For Brazilian soccer’s foot soldiers, hard work and little reward

Standing precariously in the aisle of a rattling public bus as it roared through Rio’s remote impoverished suburbs, his red kit bag slung over his shoulder, professional footballer Genilso de Oliveira flashed a sparkly smile. “It’s tough,” he said.

He officially earns 724 reals ($322) a month but is rarely paid. He spends four hours a day on public buses, seven days a week, and pays the fares himself. He wakes at 6 a.m. and sleeps at 1 a.m. just after washing his only training kit ready for the next day.

But Genilso, who turned 31 on Sunday, is still betting on making it big.

With trophy players such as Neymar — who earns $12 million a year at Barcelona — about to entertain billions during the World Cup, it is easy to overlook the fact that thousands of Brazil’s 20,000 professional players live on the minimum wage or less.

Genilso is the captain of Futuro Bem Próximo Atlético Clube in Rio de Janeiro. The name means “the very near future” reflecting its players’ hopes of earning a brighter future – and in doing so giving their very poor club the income it needs to survive.

The 27 professionals all earn the minimum wage to play in the third division of the Rio de Janeiro state championship, the Campeonato Carioca, in front of a handful of spectators. But the players are only paid when the club has sponsors, which is rare.

Going into this season, they had not won a league match for four years.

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For Genilso, Friday May 30 began just after 6 a.m. in the two-bedroom apartment he shares with his mother, brother, two nephews and a family friend.

Swaggering down the street to the bus stop wearing an ostentatious silver chain, he was joined by his nephew Lucca Ociucira, 14, who wants to be a footballer.

Three buses, 16 miles and plenty of good humor later, he arrived at the field in Sepetiba, on the outskirts of Rio, where Futuro Bem Próximo train. The parched pitch has red and white striped goalposts and blue nets that match the colors of the club.

The heart of the club is Élton Bispo da Silva, 48 — president, coach and administrator. He takes pride in shielding his mainly young players from a ruthless business but faces a struggle to raise the 5,000 reals ($2,225) needed to host each home match.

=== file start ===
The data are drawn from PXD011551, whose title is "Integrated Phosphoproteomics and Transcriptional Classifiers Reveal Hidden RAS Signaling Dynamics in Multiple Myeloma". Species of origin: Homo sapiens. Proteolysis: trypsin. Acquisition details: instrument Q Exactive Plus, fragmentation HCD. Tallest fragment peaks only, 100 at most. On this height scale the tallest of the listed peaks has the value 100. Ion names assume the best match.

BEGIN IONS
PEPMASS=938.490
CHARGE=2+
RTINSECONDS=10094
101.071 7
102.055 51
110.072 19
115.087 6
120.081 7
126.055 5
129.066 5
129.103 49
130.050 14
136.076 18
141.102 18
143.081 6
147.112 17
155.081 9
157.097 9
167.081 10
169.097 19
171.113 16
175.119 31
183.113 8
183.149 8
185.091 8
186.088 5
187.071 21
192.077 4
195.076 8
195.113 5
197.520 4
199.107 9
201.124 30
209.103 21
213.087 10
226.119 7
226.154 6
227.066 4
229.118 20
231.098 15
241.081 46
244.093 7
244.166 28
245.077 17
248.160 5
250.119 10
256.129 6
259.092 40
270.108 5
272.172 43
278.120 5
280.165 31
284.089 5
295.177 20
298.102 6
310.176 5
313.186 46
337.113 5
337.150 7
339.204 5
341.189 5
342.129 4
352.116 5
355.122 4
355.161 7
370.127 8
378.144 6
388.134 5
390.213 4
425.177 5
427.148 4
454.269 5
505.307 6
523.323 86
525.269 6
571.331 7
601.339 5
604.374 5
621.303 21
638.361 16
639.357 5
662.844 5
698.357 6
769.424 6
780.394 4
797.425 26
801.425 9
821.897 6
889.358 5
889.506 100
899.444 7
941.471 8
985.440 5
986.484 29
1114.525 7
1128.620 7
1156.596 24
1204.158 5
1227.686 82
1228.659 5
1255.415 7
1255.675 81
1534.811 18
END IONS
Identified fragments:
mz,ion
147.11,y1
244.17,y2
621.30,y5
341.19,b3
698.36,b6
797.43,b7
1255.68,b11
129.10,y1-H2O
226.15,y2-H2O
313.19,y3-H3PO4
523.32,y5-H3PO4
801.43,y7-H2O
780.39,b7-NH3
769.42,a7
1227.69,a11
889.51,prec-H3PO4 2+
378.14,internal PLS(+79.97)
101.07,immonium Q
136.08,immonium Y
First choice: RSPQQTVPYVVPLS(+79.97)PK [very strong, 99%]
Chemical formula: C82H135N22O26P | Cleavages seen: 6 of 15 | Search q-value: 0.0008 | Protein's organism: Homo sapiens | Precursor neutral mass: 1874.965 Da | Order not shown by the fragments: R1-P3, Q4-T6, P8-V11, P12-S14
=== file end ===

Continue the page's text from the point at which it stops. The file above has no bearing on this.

Before training, he joins hands with the players to recite a Hail Mary prayer. They train six days a week, including holidays, and play matches on Sundays. They train all year round despite only having 10 guaranteed professional matches each year.


As they play, the ball bounces awkwardly on the uneven pitch while substitutes shelter under fig trees. On a hot day there is no doubting the exertion of the players.

“The club offers us the opportunity to play, to showcase ourselves,” said Genilso. “It takes players who have been cheated before and gives them another chance.

“My hope is for us to do well this season and then to sign a good contract with a bigger club later this year. I’ve been working on my game for a long time now. I think I can still get a good contract. And if I do, it’ll help the club too as they’ll get a fee.”

That is the hope for Bispo, who founded the club in 2000. In the early days they unearthed several stars — including Bruno Cortês, who went on to play for Brazil — but since turning professional in 2004 they have not, meaning they have not yet profited.

“This year we hope to sell our first player,” he said. “We have a few good bets, including Bernardo, a young striker who has scored three times this season already.”

Every outlay — hiring a bus or paying a referee — is a struggle. The club does not own its own stadium or charge entry, so all money comes from sponsors or sympathizers.

After training, Genilso takes another long bus journey to the bustling center of another poor suburb in Rio’s west zone, Campo Grande. There, in a small stall in a covered market, he makes and sells perfumes to make ends meet.

Normally, he leaves work at 8 p.m. and arrives home at 10:30 p.m. — and washes his only training kit for the next day and dries it behind a refrigerator. He usually makes it to bed by 1 a.m. “In truth I need more sleep,” he said.


Born in a small town near the Argentine border to a farmer and a maid, Genilso’s dream was to play for the team he supported, Vasco da Gama, the underdog of the four major clubs in Rio de Janeiro. When behind their fans chant: Vasco is the team of the comeback, Vasco is the team of love. “For me, it was always Vasco,” he said.

His childhood hero was Edmundo, a tempestuous striker who joined the club as a boy and scored 29 times in their Brazilian championship win in 1997. Six months later and the 15-year-old Genilso earned a trial. Without cash to pay for the 860-mile journey, he hitched a lift on a bus bringing contraband goods to Brazil from Paraguay.